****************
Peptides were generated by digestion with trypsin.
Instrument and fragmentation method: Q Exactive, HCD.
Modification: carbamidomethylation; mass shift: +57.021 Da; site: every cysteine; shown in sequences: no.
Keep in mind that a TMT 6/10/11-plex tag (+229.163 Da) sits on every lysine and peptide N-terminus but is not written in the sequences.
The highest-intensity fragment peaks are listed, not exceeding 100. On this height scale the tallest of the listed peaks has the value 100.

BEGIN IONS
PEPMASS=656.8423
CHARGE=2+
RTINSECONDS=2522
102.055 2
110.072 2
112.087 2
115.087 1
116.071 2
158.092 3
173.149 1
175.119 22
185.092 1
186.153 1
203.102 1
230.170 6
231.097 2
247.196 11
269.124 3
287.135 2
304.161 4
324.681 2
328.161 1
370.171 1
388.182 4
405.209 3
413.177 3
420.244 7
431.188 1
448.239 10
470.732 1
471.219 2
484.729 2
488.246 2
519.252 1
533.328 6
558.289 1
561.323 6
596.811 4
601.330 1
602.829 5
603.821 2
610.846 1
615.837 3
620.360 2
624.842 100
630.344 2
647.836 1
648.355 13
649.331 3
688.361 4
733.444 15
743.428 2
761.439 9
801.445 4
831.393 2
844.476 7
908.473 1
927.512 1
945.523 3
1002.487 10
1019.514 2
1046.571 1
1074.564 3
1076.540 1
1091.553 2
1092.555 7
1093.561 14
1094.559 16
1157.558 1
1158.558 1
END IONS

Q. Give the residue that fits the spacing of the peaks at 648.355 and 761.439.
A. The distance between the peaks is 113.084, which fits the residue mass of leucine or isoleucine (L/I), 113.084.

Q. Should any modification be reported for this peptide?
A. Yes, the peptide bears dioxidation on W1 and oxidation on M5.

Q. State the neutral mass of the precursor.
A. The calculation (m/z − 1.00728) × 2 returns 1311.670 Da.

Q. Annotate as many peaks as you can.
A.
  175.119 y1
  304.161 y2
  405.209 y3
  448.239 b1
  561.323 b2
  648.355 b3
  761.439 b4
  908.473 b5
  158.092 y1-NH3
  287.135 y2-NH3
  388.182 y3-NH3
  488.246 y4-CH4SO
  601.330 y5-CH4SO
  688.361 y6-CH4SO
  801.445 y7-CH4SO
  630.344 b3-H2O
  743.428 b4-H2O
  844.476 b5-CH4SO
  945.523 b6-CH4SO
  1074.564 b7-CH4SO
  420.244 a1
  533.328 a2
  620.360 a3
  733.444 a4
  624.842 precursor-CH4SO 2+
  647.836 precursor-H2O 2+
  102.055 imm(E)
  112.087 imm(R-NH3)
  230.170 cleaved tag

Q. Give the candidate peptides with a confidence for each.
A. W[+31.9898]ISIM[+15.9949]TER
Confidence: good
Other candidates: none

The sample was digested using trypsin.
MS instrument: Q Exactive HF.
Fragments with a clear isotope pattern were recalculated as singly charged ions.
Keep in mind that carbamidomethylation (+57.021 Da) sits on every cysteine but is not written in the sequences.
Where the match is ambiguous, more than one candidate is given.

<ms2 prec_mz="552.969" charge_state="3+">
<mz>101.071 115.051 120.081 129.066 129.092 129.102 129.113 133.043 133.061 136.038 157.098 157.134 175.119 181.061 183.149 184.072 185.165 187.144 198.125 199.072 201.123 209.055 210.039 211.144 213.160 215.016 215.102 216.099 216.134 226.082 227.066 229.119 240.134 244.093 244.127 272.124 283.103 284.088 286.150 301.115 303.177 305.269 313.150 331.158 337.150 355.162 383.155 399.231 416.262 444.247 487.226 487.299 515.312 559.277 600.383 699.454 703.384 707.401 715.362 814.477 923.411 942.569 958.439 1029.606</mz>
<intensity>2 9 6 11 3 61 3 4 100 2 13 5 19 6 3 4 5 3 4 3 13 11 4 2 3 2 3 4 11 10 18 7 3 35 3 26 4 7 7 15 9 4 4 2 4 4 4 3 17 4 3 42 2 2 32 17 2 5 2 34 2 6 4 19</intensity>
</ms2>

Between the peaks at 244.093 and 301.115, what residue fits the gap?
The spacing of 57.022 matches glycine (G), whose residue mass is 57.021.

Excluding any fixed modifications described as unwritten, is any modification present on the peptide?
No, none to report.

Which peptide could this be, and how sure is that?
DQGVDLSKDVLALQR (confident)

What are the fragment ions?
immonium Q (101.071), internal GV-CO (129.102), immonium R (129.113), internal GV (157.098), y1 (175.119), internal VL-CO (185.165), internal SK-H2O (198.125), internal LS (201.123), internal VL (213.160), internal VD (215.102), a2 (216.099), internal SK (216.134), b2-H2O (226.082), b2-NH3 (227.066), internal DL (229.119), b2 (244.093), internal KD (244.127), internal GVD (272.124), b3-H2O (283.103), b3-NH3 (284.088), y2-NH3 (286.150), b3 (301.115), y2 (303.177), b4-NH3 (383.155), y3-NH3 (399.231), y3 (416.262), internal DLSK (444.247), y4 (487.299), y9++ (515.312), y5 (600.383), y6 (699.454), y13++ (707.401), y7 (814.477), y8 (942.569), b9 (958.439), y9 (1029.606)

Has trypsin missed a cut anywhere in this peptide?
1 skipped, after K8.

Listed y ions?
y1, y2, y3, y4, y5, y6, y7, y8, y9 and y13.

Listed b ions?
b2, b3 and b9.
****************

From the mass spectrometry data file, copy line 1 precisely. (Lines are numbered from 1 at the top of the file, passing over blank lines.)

Peptides were generated by digestion with trypsin.